Fiscal discipline key for economic growth - Rajan

NEW DELHI/MUMBAI Tue May 20, 2014 9:25pm IST

Reserve Bank of India (RBI) Governor Raghuram Rajan reads the bi-monthly monetary policy statement at a news conference at the RBI headquarters in Mumbai April 1, 2014. REUTERS/Danish Siddiqui/Files

Reserve Bank of India (RBI) Governor Raghuram Rajan reads the bi-monthly monetary policy statement at a news conference at the RBI headquarters in Mumbai April 1, 2014.

Credit: Reuters/Danish Siddiqui/Files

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NEW DELHI/MUMBAI (Reuters) - Reserve Bank of India Governor Raghuram Rajan on Tuesday reiterated his call for fiscal discipline, saying it is essential for India to achieve sustainable economic growth.

Although the comments were part of a broader speech on public sector banks, they come as India's newly elected government led by Narendra Modi is set to face its first credibility test with markets when it delivers a budget by July.

That budget will need to convince investors that India can realistically contain its fiscal deficit to avert a ratings downgrade from credit agencies and maintain the confidence of foreign investors.

Rajan repeated his call while noting that India would not always be able to rely on banks to buy a large portion of its government debt as it usually does. Banks, in turn, raise the funds needed to buy the bonds by attracting deposits from retail investors.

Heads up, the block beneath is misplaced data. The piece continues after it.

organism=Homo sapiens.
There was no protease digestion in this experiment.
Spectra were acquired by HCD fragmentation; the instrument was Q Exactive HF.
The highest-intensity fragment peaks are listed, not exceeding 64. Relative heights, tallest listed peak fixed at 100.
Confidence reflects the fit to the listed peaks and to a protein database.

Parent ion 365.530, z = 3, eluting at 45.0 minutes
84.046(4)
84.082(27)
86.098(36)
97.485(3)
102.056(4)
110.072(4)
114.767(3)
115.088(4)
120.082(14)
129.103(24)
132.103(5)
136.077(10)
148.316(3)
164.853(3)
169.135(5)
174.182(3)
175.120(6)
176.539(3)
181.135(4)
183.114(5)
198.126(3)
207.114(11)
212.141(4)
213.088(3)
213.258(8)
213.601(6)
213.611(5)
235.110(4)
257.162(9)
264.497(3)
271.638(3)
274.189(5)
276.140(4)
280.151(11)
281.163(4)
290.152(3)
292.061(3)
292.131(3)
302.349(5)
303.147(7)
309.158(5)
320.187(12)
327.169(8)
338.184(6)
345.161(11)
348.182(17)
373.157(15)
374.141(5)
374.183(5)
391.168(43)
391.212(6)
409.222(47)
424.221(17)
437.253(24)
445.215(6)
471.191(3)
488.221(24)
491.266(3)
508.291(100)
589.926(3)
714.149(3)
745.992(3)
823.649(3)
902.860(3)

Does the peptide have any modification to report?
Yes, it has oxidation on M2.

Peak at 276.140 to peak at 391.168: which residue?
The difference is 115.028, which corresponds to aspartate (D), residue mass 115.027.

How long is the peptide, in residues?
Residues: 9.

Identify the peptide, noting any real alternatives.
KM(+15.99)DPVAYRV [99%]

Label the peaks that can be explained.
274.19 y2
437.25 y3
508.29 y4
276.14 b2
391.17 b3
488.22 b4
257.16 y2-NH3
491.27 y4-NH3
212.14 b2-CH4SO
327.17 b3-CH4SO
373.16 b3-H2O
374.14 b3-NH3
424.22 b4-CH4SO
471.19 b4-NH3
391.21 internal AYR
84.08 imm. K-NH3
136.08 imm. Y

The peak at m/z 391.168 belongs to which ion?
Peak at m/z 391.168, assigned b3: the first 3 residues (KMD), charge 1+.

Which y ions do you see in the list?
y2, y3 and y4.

"(Bank) deposits will not continue to be cheap, while the government cannot continue to pre-empt financing at the scale it has in the past if we are to have a modern entrepreneurial economy," Rajan said at an event in the country's capital organised by India's anti-trust regulator.

"This is yet another reason why fiscal discipline will be central to sustainable growth going forward," he said.

As part of his speech, Rajan called for a discussion about reforms in public sector banks, in line with a report from an external panel convened by the RBI calling on the government to cut its stakes in state banks to below 50 percent.

Rajan suggested the need for India to offer more specialised banking licences that would result in smaller banks offering niche services. The RBI on April granted two new commercial banking licences, its first new ones in 10 years.

(Reporting by Manoj Kumar and Himank Sharma; Editing by Rafael Nam and Alison Williams)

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